– A TRC Counselor at the (Adult) Drug Court does an assessment
       and expedites admission to substance abuse treatment.

     – Standard treatment protocols and drug court requirements apply.

FAIRFIELD COUNTY ADAMH          NADCP - June 10, 2009                  16
        Use of Suboxone in Opioid Addiction
           Treatment in Fairfield County
     – Suboxone Program
          • Must be stable (have a telephone, transportation, residence);
          • Agrees to enter into a Suboxone® specific contract for treatment
            that outlines responsibilities, benefits, consequences for not keeping
            provisions of contract, and risks of mixing buprenorphine with other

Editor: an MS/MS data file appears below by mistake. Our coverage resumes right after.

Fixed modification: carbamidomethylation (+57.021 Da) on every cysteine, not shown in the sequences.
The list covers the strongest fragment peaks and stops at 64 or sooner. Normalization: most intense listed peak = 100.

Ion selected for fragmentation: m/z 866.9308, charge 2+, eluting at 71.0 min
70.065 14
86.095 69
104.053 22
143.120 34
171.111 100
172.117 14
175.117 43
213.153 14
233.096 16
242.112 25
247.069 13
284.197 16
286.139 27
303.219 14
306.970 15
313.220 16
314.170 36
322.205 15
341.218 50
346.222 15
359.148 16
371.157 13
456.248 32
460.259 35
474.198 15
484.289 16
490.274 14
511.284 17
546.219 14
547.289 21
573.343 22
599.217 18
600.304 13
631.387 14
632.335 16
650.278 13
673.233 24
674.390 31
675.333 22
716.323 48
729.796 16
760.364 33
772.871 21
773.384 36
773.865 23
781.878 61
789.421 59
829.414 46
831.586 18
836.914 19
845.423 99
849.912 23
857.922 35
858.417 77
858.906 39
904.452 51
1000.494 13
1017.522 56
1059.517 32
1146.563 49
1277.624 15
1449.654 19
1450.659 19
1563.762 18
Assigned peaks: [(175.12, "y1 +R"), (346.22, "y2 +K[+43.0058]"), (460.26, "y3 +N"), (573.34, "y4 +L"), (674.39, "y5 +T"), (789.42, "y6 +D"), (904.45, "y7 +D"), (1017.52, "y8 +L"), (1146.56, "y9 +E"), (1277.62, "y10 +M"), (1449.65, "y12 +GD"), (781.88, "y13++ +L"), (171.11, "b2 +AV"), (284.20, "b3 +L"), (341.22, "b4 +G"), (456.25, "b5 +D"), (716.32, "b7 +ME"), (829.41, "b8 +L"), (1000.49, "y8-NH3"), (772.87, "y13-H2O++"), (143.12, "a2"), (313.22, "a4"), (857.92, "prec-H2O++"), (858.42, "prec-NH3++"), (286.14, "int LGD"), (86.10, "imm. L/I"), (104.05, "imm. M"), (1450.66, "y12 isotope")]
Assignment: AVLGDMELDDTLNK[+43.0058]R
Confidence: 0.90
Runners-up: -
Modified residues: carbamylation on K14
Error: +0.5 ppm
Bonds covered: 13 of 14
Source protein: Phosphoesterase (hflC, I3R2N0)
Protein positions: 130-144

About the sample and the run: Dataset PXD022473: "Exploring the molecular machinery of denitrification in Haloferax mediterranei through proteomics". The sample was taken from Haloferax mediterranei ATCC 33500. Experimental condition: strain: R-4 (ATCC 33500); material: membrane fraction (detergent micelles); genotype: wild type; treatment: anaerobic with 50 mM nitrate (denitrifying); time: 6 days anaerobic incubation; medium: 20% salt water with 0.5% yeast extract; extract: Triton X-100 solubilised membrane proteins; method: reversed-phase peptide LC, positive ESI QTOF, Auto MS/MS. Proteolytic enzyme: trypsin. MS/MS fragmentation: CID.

medications or using in a manner not prescribed by the doctor;
          • Three (3) strikes policy;
          • Suboxone® Coordinator makes available to the attending physician
            the day of the client’s Suboxone® appointment, a spreadsheet that
            summarizes the current status of each client to be seen that day
            (drug screen results since last visit, appointments kept/missed,
            concerns raised by other counselors at staffing, etc.). 19




FAIRFIELD COUNTY ADAMH              NADCP - June 10, 2009                       17
                         Testimonials
 • Anecdotal

 • Small “N” Data provides Cautious
   Optimism
     –    “Among [adult drug court] opiate addicted clients receiving
         Suboxone®-62% successful treatment and discharge”20



 • Outcomes